I was surprised (and pleased) to get so much feedback on my post about the future of libraries and the skills and mindset new librarians should be cultivating. I wrote that post as a way to prepare soon-to-be-degreed librarians for the profession, but a lot of commenters pointed out that current librarians might need to hear that message even more. And they’re right. I think my plea for engaged, creative librarians is motivated largely by my fears about how slow-moving the library world has been in the last decade or two.
When I meet library school students, and current librarians, who seem disinterested in learning about library technologies, or who are skeptical about the value of social networking, the semantic web, smart phones, and e-books, I fear for the future of our profession. We are already playing catch-up in so many areas, and we just can’t afford to continue to waffle in the face of technological change.
I wanted to follow up a bit with some more specifics about what kind of technologies new librarians should be familiar with, or at least know a little something about. These are the things that I think could have a massive positive impact for libraries, if (and when?) we figure out how to implement them.
Maybe I’m just influenced by my current research, but I think linked data could have a huge impact on how libraries manage bibliographic records and catalogs. Right now we’re all doing this ridiculous thing wherein we each buy a copy of some very expensive software, and we copy records into our own personal database, so that bibliographic metadata is duplicated over and over and over again in thousands of different places. I think this is silly, and frankly, leads to poorly managed metadata, and way too much overhead in terms of librarian labor. There is big potential for significant change in the way we manage our metadata, but we need people who understand the benefits and the costs, and who are willing to take a chance on something new. Want to know more? Check out W3C Library Linked Data Incubator Group, and the LODLAM blog. There are some really terrific articles on library linked data, if you have access to a database like LISTA. I highly recommend this article, “The Cataloger’s Revenge: Unleashing the Semantic Web,” by Virginia Schlling, for a good overview.
Another significant thing to start paying attention to are changes in scholarly publishing models, especially if you’re interested in academic librarianship. Due to recent changes to requirements for NSF grants, faculty have to start paying a lot more attention to data management, access, and preservation, and libraries are starting to play a huge role here. Researchers in all fields, even the humanities, are going to start generating more and more data, and we can help them manage it. A lot of people are interested in changing scholarly communication models, and libraries can be significant players, but we have to get involved in the conversation. And we have to be knowledgeable about research practices, digital archiving practices, and the technology that can be provide access to research produced by our universities.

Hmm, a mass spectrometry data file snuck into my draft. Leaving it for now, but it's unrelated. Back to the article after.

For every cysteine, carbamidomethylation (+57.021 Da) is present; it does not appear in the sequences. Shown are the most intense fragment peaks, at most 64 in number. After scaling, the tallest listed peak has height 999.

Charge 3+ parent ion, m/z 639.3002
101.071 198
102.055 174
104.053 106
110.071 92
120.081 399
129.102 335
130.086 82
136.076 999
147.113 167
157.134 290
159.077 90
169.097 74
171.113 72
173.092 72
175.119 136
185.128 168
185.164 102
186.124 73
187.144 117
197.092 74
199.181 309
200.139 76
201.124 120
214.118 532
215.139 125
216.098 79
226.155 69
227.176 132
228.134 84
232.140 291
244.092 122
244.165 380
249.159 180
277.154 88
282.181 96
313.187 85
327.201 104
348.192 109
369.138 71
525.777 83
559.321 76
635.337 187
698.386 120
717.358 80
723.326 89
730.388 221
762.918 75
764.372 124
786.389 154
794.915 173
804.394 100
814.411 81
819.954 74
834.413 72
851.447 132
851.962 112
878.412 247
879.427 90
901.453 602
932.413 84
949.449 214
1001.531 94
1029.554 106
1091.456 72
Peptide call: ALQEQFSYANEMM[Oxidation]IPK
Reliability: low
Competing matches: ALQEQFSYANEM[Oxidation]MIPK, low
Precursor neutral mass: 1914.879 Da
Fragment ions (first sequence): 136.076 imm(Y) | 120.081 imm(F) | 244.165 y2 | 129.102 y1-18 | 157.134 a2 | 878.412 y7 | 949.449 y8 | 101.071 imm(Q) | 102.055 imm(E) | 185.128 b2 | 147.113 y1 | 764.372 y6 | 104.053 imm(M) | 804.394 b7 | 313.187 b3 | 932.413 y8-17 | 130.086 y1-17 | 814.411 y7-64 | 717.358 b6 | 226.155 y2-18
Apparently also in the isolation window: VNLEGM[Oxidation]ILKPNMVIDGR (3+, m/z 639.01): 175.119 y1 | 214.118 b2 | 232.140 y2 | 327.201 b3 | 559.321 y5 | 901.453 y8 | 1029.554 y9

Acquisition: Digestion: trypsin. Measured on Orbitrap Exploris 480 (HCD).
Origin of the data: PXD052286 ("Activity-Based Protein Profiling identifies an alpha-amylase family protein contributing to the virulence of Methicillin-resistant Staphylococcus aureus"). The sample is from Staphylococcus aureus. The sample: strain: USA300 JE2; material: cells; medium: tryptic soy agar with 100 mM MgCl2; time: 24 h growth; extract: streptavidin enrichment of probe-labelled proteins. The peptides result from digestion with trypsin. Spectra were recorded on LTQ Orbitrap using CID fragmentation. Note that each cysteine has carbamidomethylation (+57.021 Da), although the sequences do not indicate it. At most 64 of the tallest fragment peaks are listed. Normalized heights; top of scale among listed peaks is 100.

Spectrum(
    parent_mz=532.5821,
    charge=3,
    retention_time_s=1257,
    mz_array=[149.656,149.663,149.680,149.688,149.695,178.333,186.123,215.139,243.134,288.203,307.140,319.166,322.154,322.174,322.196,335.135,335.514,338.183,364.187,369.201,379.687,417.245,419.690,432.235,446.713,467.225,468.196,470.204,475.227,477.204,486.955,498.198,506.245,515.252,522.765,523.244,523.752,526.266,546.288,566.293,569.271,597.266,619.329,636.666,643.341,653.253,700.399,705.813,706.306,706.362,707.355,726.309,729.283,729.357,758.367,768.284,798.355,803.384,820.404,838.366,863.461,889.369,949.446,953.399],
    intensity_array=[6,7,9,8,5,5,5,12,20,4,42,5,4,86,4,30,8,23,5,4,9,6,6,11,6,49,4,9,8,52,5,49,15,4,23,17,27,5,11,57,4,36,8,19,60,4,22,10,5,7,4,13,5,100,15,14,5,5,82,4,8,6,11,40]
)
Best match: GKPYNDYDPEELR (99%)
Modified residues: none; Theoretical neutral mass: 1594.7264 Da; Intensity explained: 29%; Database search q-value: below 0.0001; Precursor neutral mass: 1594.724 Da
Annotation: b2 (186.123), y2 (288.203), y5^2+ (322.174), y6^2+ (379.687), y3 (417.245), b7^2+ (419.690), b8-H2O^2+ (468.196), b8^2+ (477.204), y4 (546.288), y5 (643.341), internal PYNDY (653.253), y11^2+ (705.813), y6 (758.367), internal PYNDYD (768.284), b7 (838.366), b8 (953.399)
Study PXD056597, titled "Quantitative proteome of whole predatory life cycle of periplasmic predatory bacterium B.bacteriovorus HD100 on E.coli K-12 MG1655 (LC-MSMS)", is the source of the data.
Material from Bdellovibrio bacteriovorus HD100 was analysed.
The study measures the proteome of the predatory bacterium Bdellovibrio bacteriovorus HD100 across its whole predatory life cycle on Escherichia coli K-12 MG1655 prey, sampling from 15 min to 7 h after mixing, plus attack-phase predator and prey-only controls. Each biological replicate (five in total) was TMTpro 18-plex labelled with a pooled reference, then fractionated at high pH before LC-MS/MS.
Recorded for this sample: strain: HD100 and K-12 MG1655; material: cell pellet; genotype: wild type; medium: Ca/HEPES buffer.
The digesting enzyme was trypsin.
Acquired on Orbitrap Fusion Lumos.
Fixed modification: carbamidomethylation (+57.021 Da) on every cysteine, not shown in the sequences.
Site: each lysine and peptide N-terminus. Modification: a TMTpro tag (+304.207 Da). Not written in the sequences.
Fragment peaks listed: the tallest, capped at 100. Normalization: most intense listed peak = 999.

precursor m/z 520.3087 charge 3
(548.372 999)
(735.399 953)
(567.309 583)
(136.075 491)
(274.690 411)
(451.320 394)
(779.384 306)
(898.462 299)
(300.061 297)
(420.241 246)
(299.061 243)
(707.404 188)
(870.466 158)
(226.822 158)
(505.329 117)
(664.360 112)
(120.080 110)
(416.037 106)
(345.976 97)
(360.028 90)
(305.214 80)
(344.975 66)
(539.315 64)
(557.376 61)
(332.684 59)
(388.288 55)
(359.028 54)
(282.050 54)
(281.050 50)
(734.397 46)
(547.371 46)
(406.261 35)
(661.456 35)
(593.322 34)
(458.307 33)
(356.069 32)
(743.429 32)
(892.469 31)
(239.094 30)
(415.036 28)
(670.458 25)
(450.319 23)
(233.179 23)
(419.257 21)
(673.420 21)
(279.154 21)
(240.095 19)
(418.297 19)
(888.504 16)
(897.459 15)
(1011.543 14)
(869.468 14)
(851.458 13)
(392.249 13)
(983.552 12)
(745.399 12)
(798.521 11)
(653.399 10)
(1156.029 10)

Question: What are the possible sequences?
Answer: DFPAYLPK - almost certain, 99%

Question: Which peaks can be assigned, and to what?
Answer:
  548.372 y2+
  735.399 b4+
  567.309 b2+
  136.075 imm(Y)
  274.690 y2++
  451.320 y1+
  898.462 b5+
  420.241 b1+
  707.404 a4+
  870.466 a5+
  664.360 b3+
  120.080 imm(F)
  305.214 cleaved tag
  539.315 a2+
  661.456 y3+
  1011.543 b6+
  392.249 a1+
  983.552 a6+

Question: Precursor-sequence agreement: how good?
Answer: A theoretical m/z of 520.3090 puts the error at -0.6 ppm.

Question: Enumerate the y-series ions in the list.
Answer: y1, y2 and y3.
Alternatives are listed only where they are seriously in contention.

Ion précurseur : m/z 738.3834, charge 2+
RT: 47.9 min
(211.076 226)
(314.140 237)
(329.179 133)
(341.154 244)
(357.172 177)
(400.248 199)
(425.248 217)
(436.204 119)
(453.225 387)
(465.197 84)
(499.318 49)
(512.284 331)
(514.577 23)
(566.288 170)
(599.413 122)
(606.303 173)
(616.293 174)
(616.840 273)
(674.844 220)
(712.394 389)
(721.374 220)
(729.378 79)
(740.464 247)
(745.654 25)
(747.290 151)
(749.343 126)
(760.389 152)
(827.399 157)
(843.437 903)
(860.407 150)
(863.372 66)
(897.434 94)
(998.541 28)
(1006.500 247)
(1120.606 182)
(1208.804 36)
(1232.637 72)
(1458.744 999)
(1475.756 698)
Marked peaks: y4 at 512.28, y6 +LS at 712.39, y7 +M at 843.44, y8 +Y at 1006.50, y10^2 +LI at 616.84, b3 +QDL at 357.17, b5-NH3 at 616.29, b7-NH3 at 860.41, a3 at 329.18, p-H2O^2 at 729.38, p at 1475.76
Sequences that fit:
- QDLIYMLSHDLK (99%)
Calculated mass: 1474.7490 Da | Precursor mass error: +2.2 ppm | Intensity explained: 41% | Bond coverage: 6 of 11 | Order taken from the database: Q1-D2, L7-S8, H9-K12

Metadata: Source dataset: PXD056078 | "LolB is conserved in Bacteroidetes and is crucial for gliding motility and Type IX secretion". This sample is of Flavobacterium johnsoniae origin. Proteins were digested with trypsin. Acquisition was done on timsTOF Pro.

It’s become pretty clear that ebooks are here to stay, and that reading is going to shifting more and more into the digital sphere. We have to be ready for that, and we should be working tirelessly to ensure that we aren’t excluded from the publishing and reading spheres. Learn about digitization initiatives like HathiTrust and the Google Books Project, stay up to date on current lending practices for ebooks, and be aware of challenges, both technological and legal, and potential solutions. You might love the smell of books, and hope that your print collections will continue to draw patrons, but you can’t pretend ebooks don’t exist. If you don’t already have some kind of ebook reader, you should. Kindle apps are free! At the very least, you should have some real experience with digital reading practices, because more and more of your patrons will.
There are some very exciting changes on the horizon for libraries, but we have long had a tendency to bury our heads in the sand and continue doing things the same way, because it’s what we know, because we’re intimidated by the scope of change needed and we don’t think we have the money or time to do what has to be done. But the longer we wait, the harder those changes are going to be.
I’m going to step off my soap box now. I’m heartened to hear from so many young librarians (and I’m not talking about age here) who are enthusiastic about the challenges ahead. Good luck to all of you in your job searches and in your sure-to-be-exciting careers in library land. Hopefully I’ll meet some of you at future conferences and library events: Library land is a small place, after all.